The Relevance of Logistics
There are several factors that underline the growing
importance that logistics plays in the global economy:
- The friction of distribution.
Distributing goods, parts and raw materials has an economic cost which usually
10 to 15% of the GDP.
For developing countries, this share can go in the range
of 25% while it can be 6 to 8% for advanced economies.
Transporting, holding inventories and processing orders
all involve a cost. Any improvement in
logistics, such as lower costs, less time or higher
reliability, thus has direct commercial benefits.
- Growing materials demands. Social
and economic factors have favored a growth of
consumption and of the associated material flows.
Economic development involves large accumulation of
infrastructure investments. Further,
rising incomes as well as differences in consumer
preferences involve a wide variety of consumption
- Complexity of value chains. Many
consumption goods are getting more complex, a trend
that is associated with the growing number of parts and
the requirement to effectively manage these inventories.
All the tasks involved in making goods available to the
final consumer (research and development, fabrication,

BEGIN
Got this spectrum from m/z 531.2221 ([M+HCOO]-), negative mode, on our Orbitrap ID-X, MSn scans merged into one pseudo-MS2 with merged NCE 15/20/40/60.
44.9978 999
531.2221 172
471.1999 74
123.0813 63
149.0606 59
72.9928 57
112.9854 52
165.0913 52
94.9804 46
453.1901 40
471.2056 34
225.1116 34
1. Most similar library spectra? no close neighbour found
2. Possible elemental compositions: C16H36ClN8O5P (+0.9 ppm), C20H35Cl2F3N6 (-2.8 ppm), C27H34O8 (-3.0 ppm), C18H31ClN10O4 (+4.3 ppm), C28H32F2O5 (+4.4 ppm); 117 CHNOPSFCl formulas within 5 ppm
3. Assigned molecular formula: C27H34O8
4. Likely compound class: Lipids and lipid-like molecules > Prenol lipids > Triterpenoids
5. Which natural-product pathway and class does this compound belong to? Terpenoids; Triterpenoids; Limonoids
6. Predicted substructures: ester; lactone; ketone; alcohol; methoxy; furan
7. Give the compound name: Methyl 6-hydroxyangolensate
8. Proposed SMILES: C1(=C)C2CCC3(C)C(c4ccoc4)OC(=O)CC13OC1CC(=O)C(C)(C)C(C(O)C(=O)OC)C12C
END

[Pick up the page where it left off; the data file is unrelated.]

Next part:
distribution, marketing) are increasingly
- Spatial division of production and
consumption. The ability to use global
comparative advantages has favored a spatial division of
production with processes such as outsourcing and
offshoring. Similarly, the global division of production
requires more complex distribution capabilities to
markets that are often distant. Crossing international
jurisdictions involves additional managerial and
operational complexity. Many retailers have regional or
national distribution strategies requiring the
management of vast inventories.
- Sustainability. Environmental
concerns are permeating freight distribution with
incentives towards better energy and material
efficiencies. The issue of recycling, often labeled as
reverse logistics, is also gaining in importance.